When faced with the task of solving a problem, a common methodology can be employed called the Design Cycle to lead one to create an appropriate solution. The Design Cycle is a standard methodology that is used regularly in many industries and can be used on problems from small to large, regardless of the scope or complexity. There are two distinct benefits to the Design Cycle. The first benefit is that it keeps function, or applicability of the solution in the real world, in the forefront of the mind while solving the problem. The second benefit is that the methodology is heuristic, making it applicable to any type of problem, or particularly effective in learning new subjects. The methodology consists of four total steps that do not have to be completed in order and can be completed in an iterative process.
Step 1: Investigate
The idea of the first step, investigate, is to identify, evaluate and outline the issue. During this step, collect any information about the problem that is available to further clarify and justify the issue at hand. If possible, research the problem and benchmark with others who have had similar struggles to find out what solutions they employed. An outline brief with this information, along with the required specifications and tests will help illuminate the path for the next steps.
Step 2. Plan
Using the outline brief created in Step 1, ideas on how to create a solution can now be developed in more detail. Then one solution of the many ideas can be selected, and a plan for that solution can be completed. The plan can be as simple as a list and should include items like the materials required, the timeline, and any other resources necessary to complete the chosen plan. During step 2 is when a rough sketch can become a blueprint, complete with measurements.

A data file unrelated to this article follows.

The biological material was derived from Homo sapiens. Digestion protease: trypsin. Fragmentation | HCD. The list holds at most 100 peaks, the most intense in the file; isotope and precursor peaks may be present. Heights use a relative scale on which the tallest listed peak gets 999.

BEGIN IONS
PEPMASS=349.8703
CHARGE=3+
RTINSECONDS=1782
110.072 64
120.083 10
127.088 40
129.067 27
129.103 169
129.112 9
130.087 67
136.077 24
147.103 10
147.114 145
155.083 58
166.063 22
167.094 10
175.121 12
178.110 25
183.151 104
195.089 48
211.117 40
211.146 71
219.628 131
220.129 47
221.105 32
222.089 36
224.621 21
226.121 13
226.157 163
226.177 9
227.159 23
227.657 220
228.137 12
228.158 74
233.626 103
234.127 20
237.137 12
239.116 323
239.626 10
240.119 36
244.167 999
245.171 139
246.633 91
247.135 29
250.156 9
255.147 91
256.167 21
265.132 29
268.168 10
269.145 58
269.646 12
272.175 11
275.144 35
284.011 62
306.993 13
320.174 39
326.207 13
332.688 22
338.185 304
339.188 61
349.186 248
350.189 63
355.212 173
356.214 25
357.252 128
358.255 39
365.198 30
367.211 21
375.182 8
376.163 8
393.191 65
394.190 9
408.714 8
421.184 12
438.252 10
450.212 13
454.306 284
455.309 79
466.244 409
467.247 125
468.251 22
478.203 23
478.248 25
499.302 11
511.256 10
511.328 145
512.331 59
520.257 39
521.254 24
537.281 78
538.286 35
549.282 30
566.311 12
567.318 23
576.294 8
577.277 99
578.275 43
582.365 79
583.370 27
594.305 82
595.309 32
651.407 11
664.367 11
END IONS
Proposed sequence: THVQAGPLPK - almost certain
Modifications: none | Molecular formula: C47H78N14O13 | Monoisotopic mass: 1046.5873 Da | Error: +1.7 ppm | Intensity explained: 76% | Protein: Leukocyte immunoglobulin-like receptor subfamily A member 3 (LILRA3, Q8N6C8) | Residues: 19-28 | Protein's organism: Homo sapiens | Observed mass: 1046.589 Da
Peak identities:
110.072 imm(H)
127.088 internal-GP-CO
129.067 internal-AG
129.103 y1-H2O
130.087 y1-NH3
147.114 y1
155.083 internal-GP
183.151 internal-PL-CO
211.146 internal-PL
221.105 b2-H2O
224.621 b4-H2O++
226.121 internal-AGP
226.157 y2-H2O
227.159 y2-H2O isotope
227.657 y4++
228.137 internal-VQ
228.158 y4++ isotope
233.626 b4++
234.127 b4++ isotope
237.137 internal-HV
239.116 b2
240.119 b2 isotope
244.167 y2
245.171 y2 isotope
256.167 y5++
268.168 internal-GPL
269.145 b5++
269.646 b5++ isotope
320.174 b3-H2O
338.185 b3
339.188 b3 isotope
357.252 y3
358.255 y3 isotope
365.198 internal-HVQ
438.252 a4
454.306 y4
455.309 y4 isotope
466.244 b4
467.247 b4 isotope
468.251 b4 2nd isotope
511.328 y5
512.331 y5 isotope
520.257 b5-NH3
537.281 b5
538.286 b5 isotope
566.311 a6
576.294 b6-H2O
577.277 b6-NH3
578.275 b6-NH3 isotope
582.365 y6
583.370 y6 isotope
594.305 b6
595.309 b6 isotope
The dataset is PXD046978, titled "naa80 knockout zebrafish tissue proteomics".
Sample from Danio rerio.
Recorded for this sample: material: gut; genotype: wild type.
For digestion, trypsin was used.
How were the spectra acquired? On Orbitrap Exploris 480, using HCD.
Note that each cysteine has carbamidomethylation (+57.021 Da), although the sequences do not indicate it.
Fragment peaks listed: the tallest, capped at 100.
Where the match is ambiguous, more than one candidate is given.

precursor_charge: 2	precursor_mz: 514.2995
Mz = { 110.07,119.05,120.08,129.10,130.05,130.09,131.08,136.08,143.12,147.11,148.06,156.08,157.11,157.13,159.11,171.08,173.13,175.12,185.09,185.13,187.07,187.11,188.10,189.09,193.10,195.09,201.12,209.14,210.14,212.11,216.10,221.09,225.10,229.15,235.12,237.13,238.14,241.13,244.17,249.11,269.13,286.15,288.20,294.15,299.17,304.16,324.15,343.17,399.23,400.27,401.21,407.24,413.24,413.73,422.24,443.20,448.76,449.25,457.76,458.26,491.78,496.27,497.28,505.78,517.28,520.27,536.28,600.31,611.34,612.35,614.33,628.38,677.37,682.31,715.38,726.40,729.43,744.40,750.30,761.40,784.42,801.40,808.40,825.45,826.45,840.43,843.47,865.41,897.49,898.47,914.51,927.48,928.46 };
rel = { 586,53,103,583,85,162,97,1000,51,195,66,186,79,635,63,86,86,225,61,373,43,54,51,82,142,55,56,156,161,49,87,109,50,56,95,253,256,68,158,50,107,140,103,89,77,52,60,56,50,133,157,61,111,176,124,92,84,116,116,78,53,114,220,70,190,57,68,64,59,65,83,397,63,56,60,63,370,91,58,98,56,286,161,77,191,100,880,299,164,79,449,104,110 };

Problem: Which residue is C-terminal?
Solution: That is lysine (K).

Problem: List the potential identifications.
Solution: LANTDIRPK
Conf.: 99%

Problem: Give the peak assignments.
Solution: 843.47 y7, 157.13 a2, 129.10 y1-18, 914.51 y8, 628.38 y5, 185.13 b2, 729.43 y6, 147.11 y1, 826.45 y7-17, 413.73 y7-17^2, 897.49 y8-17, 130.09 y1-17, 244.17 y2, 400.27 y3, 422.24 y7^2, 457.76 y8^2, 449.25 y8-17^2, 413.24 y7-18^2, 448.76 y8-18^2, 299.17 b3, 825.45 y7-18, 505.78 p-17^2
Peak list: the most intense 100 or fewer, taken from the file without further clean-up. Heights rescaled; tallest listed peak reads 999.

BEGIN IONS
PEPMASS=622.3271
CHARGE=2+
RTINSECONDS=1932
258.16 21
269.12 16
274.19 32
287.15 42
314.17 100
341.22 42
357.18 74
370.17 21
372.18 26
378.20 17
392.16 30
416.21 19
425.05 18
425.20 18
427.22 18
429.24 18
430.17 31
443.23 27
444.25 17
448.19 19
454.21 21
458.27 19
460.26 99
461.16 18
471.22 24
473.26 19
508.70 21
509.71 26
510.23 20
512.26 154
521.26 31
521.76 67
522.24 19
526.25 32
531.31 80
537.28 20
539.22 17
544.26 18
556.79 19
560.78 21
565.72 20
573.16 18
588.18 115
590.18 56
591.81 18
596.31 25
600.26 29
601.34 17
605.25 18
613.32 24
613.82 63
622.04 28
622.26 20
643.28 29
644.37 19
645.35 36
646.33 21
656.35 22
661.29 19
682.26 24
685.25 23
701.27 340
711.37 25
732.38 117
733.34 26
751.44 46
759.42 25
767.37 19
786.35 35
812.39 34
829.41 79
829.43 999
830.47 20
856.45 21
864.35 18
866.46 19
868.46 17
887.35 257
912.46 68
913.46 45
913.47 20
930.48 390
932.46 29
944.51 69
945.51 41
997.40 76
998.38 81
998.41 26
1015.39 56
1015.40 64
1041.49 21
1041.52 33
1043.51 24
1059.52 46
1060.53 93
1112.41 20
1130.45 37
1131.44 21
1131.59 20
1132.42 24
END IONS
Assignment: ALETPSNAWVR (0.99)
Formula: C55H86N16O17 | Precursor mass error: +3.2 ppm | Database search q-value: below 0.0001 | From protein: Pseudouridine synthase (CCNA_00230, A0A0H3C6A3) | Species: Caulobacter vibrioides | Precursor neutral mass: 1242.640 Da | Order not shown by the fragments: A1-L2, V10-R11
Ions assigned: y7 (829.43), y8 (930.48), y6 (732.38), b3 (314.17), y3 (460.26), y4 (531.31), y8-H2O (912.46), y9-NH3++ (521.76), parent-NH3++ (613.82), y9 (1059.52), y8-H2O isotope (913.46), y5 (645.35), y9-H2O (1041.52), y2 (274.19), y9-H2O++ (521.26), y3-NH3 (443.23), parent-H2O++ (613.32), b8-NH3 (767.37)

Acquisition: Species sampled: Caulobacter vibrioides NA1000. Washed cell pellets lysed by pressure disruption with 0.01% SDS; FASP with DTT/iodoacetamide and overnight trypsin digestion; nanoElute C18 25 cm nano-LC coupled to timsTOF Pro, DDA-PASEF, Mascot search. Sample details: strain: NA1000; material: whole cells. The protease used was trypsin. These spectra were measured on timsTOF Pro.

Step 3. Create
Using the plan or list created in Step 2, gather all the resources needed to tangibly create the planned solution. If the solution is an algorithm, the algorithm can now be “run” to reach the goal state or the desired results. If the solution is a design, the design can now be drawn or created using physical materials. Initial testing of the plan can occur at this stage, and if the solution isn’t effective or applicable, this is the time to go back to Step 2 to alter the plan.
Step 4. Evaluate
When the solution is tested to reach the goal state, evaluate if the desired outcome has been met. If the desired outcome has been met, then the solution now has been created. Before officially marking the solution complete, return to the list of requirements from Step 1 and confirm that all the requirements of the solution have been implemented. Ask others to evaluate the solution and validate that the goal state has been met with the solution that has been implemented. Steps 2-4 can be repeated if the goal state has not been met or to further advance the solution. Just return to Step 2 to alter the plan, continue to Step 3 to test the plan and Step 4 again to evaluate the results. As mentioned in the introduction, the steps do not have to be used in order and can be iterative.
When the goal state has been met in Step 4 and the solution has fixed the known issue identified in Step 1, the process is complete! The Design Cycle is an easy methodology to use to solve any issue, as it is intuitive but straightforwardly structured to organize work.